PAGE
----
NEW YORK, June 4 (Reuters) - Illinois regulators on Thursday unanimously rejected a request by environmental groups to delay a decision on Energy Transfer LP’s Dakota Access Pipeline expansion due to the coronavirus pandemic.
Save Our Illinois Land and Sierra Club, which oppose the expansion, told the Illinois Commerce Commission the oil price downturn caused by the pandemic lessened a need for the expansion, and that market data used to justify the project had become outdated.
The ICC still must rule on Energy Transfer’s application to increase capacity on its 570,000 barrel-per-day (bpd) crude oil pipeline by adding a series of pumping stations. The project has received approvals from several other U.S. states.
Measures to slow the spread of the coronavirus have cut global fuel demand as much as a third, knocking U.S. crude prices down nearly 40% since the start of the year and spurring widespread production cuts.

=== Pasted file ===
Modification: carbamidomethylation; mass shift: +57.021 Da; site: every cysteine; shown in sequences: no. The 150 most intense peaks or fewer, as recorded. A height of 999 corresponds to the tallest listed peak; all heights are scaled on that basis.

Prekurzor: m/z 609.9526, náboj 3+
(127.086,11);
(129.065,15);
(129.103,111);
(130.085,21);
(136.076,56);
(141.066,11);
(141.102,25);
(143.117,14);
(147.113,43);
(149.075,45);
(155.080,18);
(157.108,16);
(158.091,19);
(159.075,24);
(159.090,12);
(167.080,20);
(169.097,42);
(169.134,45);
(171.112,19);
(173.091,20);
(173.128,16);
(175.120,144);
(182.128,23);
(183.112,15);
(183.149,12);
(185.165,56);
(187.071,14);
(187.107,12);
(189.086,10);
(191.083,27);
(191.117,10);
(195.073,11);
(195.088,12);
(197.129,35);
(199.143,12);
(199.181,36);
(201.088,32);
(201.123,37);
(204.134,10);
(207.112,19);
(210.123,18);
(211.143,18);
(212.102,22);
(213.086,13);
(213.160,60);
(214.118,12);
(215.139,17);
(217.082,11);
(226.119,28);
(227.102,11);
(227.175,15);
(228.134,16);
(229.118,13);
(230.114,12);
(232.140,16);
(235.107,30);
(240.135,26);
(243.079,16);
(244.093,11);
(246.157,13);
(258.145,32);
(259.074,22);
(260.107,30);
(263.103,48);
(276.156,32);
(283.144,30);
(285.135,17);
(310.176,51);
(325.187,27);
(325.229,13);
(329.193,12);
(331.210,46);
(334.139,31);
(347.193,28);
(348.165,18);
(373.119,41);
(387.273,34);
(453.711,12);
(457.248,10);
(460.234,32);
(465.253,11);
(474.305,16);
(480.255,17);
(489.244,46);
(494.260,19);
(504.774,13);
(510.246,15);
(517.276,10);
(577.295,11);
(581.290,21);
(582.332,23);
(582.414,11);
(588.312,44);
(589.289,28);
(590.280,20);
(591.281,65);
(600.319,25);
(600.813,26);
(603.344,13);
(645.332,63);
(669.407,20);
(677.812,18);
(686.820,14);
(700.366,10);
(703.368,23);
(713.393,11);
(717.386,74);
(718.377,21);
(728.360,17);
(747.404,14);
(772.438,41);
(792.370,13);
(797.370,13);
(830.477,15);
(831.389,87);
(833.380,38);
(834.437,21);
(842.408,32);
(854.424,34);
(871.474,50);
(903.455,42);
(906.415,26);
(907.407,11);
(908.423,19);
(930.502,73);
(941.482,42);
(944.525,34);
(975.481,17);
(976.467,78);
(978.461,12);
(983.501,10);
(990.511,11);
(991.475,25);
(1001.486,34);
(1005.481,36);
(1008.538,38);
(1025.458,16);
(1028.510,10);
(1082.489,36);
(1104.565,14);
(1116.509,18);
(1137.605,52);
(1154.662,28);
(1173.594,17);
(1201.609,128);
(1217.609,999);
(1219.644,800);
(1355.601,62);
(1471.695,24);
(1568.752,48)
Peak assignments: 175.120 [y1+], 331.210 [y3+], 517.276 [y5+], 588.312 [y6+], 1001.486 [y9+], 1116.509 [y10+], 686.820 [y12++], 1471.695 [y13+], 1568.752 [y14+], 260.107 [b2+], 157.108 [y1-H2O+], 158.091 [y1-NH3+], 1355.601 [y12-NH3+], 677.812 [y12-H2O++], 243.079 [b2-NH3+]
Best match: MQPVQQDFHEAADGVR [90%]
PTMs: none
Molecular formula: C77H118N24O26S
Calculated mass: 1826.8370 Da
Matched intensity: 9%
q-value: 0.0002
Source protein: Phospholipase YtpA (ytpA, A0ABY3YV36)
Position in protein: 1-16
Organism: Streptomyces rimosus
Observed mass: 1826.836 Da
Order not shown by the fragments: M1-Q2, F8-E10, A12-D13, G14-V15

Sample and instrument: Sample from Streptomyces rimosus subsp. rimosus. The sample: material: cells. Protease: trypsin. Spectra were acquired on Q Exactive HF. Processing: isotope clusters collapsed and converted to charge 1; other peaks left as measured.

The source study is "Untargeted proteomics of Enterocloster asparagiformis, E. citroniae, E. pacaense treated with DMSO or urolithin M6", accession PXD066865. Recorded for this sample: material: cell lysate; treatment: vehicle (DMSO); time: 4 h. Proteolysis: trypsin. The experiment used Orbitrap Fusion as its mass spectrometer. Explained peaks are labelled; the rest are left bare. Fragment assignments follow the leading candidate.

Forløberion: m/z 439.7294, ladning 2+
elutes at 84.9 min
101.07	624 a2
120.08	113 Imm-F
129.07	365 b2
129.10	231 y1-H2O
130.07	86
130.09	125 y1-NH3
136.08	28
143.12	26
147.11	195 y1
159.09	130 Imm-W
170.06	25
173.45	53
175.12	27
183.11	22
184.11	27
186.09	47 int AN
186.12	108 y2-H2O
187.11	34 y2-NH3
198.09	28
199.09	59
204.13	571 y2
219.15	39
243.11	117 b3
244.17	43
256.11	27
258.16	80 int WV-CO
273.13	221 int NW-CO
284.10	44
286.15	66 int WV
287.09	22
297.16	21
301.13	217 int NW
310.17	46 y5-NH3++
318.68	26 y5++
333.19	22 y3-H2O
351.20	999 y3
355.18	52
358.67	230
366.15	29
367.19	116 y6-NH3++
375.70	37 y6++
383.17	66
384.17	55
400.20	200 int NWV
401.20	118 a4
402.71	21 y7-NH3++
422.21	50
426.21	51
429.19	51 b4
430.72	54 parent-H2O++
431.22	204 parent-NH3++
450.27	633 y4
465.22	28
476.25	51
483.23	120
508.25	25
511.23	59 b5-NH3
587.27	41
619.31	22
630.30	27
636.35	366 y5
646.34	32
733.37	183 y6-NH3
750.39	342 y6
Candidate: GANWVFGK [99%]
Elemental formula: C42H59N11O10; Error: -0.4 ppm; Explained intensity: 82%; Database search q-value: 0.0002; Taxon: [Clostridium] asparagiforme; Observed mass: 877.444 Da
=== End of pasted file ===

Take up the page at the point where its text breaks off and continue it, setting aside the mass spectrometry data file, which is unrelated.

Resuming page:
The environmental groups asked the commission to delay a final decision on the expansion application and order a hearing to introduce new evidence related to oil market conditions. They also cited a recently ordered federal environmental review of a segment of the pipeline.
Texas-based Energy Transfer countered that the pandemic’s impact on oil demand would be short-lived and not reduce the future need for the pumping facilities, which are expected to enter service in late 2021.
Flows on Energy Transfer’s pipeline, which runs from North Dakota to Illinois, likely will be increased to 750,000 bpd under the plan, a company executive told investors last month, lower than an initial proposal of roughly 1 million bpd.
Thursday’s ruling by the commerce commission, which will ultimately decide whether the project can move ahead in Illinois, upheld an earlier decision by an administrative law judge. (Reporting by Laila Kearney; Editing by Tom Brown)